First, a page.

Visualizations not only cater for the glance phase, they can usually also play an important role in the scan phase. Visualizations can allow drill down, to analyze a little further and look in more details into specific areas of interest indicated during glance. Additionally, visualizations may go beyond just presenting the data and also support simple manipulation of data – for example adjusting a gauge or dragging elements on a time line or even a bubble chart.
Wearables like the watch seems a perfect fit for glancing – though not really for scanning and certainly not for commit. Smartphones are good for glancing and a fair amount of scanning too. With tablets we get a point where commit is within reach, although truly committed power users will probably use a big or multi-monitor desktop or laptop systems.
With users leveraging various devices from different locations and at different locations throughout the day, two things are very important. First of all, efficiency and user happiness are best served by a consistent user experience across all devices. The way information is presented, the way actions are performed – and of course the data and content themselves – have to be consistent across all devices. Second, actions started on one device at one point in time can be interrupted – loss of connection, meeting to attend, an incoming call of an important customer or of nature. At a later point in time and perhaps on a different device, this interrupted action should be available to continue and complete. Oracle introduced session portability as a mechanism, backed by the cloud, to capture and retain details on the current action and allow sessions to be resumed later on.
Working as a public cloud provider directly on the operations of its customers brings a new spirit into the Oracle product development organization. They start to feel almost a DevOps responsibility, for meeting SLAs around performance and uptime as well as resolving bugs. The ability to almost continuously improve the software and roll out new features, is invigorating. Instead of developing software that is to be released in about a year’s time and that will be adopted by far away customers in maybe two years’ time is nowhere near as inspiring as building a feature today that next month goes live on the public cloud – and can be tracked for usage as well. An agile development approach and organization of the development process according to Scrum is making serious inroads at Oracle. The new cadence of releases will be something like a bug fix train releasing every two weeks and a new feature train publishing every month.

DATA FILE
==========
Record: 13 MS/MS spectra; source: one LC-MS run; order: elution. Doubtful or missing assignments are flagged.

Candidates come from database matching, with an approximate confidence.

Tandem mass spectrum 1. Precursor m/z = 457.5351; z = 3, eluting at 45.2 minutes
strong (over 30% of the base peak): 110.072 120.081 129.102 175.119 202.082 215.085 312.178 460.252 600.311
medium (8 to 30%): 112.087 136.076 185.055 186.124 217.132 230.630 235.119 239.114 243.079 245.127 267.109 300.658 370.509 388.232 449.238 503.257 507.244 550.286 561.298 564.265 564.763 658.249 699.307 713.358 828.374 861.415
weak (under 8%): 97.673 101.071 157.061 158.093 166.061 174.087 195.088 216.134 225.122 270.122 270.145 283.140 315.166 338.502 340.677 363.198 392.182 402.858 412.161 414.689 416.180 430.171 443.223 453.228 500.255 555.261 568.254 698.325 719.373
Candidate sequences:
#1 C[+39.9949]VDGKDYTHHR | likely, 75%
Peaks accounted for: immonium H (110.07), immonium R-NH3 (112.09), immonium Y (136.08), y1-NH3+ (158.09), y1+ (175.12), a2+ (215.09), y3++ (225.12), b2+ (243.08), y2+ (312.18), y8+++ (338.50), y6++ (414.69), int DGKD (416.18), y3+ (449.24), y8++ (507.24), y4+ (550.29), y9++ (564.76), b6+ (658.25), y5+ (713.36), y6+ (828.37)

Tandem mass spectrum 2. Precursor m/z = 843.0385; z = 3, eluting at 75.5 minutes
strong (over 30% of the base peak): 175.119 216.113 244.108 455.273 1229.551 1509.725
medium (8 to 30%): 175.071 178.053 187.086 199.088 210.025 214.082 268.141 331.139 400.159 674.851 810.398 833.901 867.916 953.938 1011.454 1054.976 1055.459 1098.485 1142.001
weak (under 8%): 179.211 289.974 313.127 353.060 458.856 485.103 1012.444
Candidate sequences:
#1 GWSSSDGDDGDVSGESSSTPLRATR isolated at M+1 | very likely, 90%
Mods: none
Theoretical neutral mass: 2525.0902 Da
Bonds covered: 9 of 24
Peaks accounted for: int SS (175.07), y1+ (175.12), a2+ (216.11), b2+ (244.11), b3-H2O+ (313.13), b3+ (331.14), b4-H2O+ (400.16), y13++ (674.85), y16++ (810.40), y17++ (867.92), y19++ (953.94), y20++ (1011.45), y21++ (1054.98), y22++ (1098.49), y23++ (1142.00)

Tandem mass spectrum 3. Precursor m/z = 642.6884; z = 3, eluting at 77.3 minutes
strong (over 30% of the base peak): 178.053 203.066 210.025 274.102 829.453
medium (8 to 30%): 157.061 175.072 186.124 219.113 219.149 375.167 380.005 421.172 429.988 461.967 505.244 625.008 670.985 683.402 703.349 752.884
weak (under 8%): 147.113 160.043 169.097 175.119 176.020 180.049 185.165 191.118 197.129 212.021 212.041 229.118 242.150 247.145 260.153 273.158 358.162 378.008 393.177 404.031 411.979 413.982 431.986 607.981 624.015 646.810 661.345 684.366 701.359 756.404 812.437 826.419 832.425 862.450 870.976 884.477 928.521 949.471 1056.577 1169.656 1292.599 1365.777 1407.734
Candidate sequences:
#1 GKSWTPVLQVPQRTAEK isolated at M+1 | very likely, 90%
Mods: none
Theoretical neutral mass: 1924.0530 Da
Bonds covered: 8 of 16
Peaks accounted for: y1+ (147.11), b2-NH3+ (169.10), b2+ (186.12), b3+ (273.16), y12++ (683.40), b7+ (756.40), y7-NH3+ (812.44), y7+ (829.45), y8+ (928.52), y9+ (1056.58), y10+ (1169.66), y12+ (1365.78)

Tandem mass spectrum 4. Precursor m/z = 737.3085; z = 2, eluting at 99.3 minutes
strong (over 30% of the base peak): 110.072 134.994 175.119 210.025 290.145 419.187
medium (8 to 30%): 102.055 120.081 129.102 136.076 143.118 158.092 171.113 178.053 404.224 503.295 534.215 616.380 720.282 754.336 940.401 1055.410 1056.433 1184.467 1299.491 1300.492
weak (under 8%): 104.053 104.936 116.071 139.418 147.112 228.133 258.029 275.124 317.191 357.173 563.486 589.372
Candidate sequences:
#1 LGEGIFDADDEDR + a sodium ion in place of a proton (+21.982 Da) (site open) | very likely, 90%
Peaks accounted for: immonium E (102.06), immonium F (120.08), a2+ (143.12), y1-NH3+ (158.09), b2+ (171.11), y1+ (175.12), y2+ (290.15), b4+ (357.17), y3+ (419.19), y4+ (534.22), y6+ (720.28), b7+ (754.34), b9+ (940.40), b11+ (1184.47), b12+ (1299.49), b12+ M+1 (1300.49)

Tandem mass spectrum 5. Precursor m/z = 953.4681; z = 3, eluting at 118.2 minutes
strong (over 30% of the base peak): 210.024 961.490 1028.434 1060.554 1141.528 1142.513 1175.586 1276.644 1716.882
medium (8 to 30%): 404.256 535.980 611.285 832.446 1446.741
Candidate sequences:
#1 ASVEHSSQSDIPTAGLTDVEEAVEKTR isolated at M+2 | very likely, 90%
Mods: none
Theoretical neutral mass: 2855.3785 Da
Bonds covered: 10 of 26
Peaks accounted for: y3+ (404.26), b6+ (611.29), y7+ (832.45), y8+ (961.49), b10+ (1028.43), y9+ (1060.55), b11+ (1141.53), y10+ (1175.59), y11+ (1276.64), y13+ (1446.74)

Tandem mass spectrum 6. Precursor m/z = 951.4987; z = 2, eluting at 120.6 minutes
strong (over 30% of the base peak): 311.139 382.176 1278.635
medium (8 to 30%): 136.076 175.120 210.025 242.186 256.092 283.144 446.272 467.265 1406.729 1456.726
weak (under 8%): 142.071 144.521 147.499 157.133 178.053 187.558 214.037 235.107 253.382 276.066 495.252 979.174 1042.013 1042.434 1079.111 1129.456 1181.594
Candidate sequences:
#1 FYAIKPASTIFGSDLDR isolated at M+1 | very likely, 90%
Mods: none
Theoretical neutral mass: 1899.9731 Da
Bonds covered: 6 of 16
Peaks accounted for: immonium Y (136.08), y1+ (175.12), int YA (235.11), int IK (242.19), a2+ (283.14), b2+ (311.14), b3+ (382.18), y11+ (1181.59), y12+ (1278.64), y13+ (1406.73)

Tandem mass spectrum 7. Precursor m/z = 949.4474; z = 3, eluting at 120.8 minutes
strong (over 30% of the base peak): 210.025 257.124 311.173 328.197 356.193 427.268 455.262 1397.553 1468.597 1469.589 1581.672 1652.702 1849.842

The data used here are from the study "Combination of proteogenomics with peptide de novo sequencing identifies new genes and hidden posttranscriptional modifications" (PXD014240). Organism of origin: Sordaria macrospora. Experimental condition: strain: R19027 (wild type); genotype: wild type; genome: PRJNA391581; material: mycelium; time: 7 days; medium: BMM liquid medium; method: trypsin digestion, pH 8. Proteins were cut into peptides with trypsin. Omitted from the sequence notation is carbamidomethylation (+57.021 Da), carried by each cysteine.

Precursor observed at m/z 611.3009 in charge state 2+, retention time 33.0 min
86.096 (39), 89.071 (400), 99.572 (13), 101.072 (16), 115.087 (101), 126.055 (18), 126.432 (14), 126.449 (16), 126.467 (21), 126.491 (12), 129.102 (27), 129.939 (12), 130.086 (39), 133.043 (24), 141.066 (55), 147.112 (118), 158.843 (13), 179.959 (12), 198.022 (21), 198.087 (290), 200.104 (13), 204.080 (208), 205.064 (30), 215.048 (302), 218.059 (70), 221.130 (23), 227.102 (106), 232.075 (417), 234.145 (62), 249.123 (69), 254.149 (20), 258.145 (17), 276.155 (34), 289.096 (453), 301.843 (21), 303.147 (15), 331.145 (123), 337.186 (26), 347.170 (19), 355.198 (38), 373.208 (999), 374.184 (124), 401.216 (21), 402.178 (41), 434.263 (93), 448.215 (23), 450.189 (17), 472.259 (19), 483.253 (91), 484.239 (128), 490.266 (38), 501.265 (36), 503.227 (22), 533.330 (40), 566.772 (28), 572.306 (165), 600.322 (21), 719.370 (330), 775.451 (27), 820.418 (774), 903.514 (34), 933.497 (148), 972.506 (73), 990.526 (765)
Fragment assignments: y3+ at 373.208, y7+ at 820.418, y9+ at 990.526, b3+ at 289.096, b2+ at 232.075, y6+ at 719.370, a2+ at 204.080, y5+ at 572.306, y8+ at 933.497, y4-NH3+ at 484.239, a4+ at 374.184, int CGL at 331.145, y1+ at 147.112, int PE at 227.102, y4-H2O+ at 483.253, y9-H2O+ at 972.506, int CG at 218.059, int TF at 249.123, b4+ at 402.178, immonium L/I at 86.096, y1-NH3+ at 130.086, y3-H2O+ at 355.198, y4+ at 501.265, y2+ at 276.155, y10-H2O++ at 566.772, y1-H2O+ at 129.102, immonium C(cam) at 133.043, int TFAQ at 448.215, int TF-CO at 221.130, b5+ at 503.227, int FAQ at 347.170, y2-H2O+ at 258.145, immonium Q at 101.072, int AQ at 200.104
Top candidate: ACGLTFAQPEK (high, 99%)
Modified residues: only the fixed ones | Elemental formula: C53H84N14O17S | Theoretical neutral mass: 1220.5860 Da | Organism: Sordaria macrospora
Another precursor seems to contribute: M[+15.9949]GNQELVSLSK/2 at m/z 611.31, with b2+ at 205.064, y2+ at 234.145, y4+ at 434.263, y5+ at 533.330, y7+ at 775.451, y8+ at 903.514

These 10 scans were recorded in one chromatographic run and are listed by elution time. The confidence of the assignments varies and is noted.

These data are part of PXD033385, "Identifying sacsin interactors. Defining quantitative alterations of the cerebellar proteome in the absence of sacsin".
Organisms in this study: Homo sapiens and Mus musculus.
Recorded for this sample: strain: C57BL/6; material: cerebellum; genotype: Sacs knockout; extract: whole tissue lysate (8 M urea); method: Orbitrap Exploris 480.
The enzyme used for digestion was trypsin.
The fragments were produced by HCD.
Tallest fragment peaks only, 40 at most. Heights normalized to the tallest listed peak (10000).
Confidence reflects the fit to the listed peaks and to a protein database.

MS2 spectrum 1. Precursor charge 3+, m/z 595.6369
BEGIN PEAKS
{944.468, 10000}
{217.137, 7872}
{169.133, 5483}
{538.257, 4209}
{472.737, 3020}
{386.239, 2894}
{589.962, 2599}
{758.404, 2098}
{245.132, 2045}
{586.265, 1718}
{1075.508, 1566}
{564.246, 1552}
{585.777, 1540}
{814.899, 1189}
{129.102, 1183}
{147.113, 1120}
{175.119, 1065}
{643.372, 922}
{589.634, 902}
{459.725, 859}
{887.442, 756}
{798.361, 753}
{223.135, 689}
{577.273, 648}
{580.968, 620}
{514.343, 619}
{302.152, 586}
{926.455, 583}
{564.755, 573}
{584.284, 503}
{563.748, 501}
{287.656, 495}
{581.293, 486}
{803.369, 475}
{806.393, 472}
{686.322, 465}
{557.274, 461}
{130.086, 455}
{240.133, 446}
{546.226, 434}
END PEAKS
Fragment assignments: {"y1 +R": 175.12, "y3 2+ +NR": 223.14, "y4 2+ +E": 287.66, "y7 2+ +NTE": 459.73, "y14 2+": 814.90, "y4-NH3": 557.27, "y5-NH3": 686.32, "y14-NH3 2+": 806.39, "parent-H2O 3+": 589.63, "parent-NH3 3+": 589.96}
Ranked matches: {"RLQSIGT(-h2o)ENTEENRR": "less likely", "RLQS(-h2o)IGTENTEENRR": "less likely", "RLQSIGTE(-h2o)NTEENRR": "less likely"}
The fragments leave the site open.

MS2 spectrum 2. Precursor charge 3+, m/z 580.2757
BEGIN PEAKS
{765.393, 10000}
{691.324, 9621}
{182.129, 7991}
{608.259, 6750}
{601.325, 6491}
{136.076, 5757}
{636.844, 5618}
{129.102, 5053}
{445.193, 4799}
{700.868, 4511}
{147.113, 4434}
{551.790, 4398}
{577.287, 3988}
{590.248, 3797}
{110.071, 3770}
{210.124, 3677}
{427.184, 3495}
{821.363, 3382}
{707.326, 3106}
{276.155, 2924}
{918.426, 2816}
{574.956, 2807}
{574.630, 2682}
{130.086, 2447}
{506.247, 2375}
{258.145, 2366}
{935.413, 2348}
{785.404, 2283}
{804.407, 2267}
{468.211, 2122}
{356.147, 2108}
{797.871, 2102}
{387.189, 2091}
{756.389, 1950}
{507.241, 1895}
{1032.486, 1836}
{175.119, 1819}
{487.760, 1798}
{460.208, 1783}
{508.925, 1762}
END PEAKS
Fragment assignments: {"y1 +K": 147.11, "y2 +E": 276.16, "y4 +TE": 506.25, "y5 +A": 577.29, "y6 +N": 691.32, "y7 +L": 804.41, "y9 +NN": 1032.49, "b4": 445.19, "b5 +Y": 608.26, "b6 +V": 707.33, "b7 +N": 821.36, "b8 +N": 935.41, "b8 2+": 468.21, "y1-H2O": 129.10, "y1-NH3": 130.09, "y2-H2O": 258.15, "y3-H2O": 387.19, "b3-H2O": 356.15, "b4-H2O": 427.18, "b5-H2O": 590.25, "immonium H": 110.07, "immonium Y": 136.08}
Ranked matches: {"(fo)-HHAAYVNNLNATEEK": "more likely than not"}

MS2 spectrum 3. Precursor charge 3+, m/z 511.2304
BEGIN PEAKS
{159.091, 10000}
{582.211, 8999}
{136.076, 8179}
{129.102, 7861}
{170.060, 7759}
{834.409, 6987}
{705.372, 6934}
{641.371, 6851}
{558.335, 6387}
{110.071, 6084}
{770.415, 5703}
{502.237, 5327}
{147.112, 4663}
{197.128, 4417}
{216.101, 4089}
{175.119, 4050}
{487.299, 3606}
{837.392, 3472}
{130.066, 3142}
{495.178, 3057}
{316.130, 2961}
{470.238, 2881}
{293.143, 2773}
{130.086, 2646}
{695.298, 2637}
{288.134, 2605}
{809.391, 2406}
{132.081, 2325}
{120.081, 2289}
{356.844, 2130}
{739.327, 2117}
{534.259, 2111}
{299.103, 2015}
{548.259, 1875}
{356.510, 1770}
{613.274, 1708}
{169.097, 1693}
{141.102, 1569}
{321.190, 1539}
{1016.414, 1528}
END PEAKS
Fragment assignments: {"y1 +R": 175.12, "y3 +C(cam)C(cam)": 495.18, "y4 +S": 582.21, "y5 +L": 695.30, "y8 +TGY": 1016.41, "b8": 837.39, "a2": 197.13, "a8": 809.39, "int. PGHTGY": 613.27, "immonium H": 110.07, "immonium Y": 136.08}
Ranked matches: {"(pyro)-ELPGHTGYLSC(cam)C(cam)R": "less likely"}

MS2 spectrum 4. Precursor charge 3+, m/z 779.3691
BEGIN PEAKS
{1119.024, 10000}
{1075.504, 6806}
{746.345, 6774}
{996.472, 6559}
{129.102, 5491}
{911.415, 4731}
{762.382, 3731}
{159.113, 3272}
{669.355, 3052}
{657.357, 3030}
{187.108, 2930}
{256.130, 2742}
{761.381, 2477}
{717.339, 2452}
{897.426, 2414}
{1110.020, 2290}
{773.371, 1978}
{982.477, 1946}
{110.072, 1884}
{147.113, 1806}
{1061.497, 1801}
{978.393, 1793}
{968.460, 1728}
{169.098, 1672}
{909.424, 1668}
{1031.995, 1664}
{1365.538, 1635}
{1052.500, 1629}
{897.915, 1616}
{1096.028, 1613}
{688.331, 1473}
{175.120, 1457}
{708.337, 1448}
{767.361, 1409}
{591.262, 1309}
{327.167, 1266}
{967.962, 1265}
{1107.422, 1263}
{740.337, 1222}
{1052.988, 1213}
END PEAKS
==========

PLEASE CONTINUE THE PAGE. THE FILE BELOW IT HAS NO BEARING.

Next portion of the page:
Silicon is the foundation of all of IT. And to some extent, we return to those roots – with functionality directly embedded on the chip itself. To squeeze more capacity out of our systems, we resort to smarter chip architectures. By doing real-time decompression on the CPU itself, we can keep much more data in memory (in compressed format). By implementing aspects of SQL processing on the CPU itself, we can speed up operations like filtering and joining. And by embedding security – such as memory access protection and real-time encryption/decryption – in silicon, we can crank up security levels, achieve ‘always-on security’, hardly without degradation of system performance. The SPARC M7 is Oracle’s flagship chip in terms of speed and obvious metrics – on chip memory, number of cores (32) and process threads (256) – as well as in terms of functionality embedded in Silicon. The new SPARC M7 processor-based systems are the Oracle SuperCluster M7 engineered system and SPARC T7 and M7 servers.
One new kid on the OOW block this year was Apache Spark, a framework for cluster based computing. Spark can easily be applied to big data processing, much more easily than straightforward Hadoop Map-Reduce. Apache Spark can interface with HDFS (the Hadoop Distributed File System) and other data sources (Apache Cassandra and the OpenStack Swift and S3 APIs). Spark has capabilities for real time processing and for machine learning, making it an interesting component in the world of IoT (Internet of Things). A close associate of Apache Spark around real time message processing is Apache Kafka. Oracle mentions Apache Spark for example when talking about the IoT CS, StreamExplorer and the Cloud Adapters for ICS, SOA CS and SOA Suite as well as in the cloud services around Big Data.
Some controversy exists about the exact way to indicate the environment-that-is-not-in-the-cloud. It sounds like something with ‘premise’, but whether the writing should be on premises or on premise seems a matter of debate. The word premise according to the dictionary is reserved for use as a term in logic meaning something assumed or taken as given in making an argument. Premises is what is used to refer to a piece of [physical]property. Some avoid the issue by just using on prem as an indication. It seems that on premises is the actual proper wording, and that it will lose out against the far more popular on premise.
Announcements happen all over the place during the Oracle OpenWorld conference. No keynote is complete without a dozen announcements and other sessions by Oracle staff will contain their own announcements.